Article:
The first major championship to be contested in 2020, the PGA Championship, will be played at San Francisco’s Harding Park but without spectators.
The PGA of America announced the decision on Monday after spending months considering other scenarios, including moving the tournament to another venue such as Valhalla in Kentucky or Quail Hollow in North Carolina. It was also waiting on state health officials, who determined the event could go on but without fans.
The organization decided to stick with its original site for the rescheduled tournament to be played Aug. 6-9. The PGA had been originally scheduled for May 14-17 but was rescheduled due to the coronavirus pandemic.
Is your equipment putting a Wedge between you and low scores?
Are you unsure of what wedge to use for different shots around the green?
Should you have 3 wedges or 4 wedges in the bag?
Are your wedges properly spaced by loft?
Unsure, then you need to be here for Wedge Fitting Friday!
Come out to the wedge fitting on Friday July 10th
6:00 pm to 7:15 pm – Cost: $130 per player – Limited class size first 10 players to register
The wedge fitting class here at Makefield will offer and include:
- Your choice of an in stock wedge: Titleist, Callaway, Ping fitted to your compliment your set
- One hour of short game instruction with our PGA Staff Howard Hirsch and David Smith
- Individual Wedge Fit and Evaluation of Current Wedge Equipment
- Short Game Management
- Learn what shots to hit
- When to hit those shots
- What wedges to use to optimize you scoring potential
Online class registration:
MEMORIAL DAY WEEKEND CURBSIDE TAKE OUT
PLACE ORDER UP TO 2 hrs prior to pick up. Pickup times between 4 pm – 7pm
M A I N C O U R S E · $12
BBQ Braised Beef Short Rib Sandwich
Classic Chicken Salad Sandwich
both served with local spring green salad
E X T R A S
Potato Salad · Pint $2.50 | Quart $5 | 1/2 gallon $7.50
Chicken Wings · 10 for $11 | 20 for $21 | 30 for $32
D E S S E R T S
Classic Cannolis | Three Cheese Cheesecake | Flourless Chocolate Torte
6 P A C K S T O G O
9 ways to pretend like it’s actually still Masters week
This is a sad, sad week for golf fans everywhere. But with the announcement of new Masters dates, we can take comfort in the fact that a 2020 Masters Tournament will likely still happen— sans azaleas. In the meantime, reruns and simulations can only get us so far, so check out this list of other ways to pretend like it’s still Masters week.
1. Pick a day to fully unplug from all your devices and strictly watch a rerun from your favorite Masters year.
2. Begin all of your Zoom calls and Facetimes with the phrase “Hello Friends.”
3. Make your own champions dinner with Tiger’s would-be selections. Since we didn’t get the final verdict on the milkshakes, I’d just go ahead and assume they’re included—we deserve that at leas
4. Go on a drive and when you pull back into your driveway, pretend it’s Magnolia Lane. It might be easier to use your imagination if you’re simultaneously playing the Masters theme song.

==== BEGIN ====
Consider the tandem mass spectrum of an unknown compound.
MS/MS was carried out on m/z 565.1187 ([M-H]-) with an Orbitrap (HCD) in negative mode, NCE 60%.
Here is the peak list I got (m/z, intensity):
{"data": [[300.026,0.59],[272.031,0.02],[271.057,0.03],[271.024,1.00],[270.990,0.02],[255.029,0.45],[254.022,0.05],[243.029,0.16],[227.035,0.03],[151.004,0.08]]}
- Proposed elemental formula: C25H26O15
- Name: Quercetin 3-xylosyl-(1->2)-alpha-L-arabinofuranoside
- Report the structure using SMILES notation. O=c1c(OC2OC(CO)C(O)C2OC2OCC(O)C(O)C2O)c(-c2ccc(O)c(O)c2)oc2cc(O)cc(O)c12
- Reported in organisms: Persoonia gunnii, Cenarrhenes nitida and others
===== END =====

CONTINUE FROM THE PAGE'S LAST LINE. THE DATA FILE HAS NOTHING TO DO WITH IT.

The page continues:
5. Make a mini-golf course around your house to mimic the Masters Par-3 Contest. If you have kids, dress them in all white outfits with green hats.
6. Wear whatever Masters stuff you have. Hat, polo, t-shirt, etc.—now is the time to deck yourself out in all of the gear.
7. Make an egg salad sandwich for lunch. I got this from Trader Joe’s, and while it’s not Augusta’s finest, it’s still pretty good. Pair with a chocolate chip cookie for good measure.
8. Own a green blazer? Maybe break that out over your everyday WFH hoodie this week.
9. Lucky enough to have any Masters cups? Drink exclusively from them all week.
Avoid this common mistake to create more power
Look at old videos of the best swings of yesteryear, and you’ll likely see the golfer’s lead knee move toward the ball during the backswing. At the same time, the lead leg’s foot would roll inward and the heel would come off the ground. For the most part, it’s become a thing of the past. With more emphasis now on fitness and strength and swinging the club from a solid base, the best players really stabilize their lead knee (left for right-handers). They use it as an anchor to wind against as they load into their trail side. Even for amateur golfers of limited physical ability, consistency and power immediately improve when that knee is relatively still during the backswing.
My associate J.J. Rivet, one of the world’s leading biomechanists, says his testing has shown that the lead knee of a modern tour player moves toward the ball no more than 8 degrees. In many cases it barely shifts. Amateurs, however, let the knee move as much as 35 degrees during the backswing. You can’t coil properly with a power bleed like that.
A drill to train better stabilization of this knee is to make one- handed rehearsal backswings while preventing the knee from moving with your other hand (above). You should feel pressure in the toes of your lead leg and the heel of your trail leg as you reach the top of the swing. It’s perfectly acceptable for the lead heel to raise as long as the knee moves slightly toward the target, not inward. —WITH RON KASPRISKE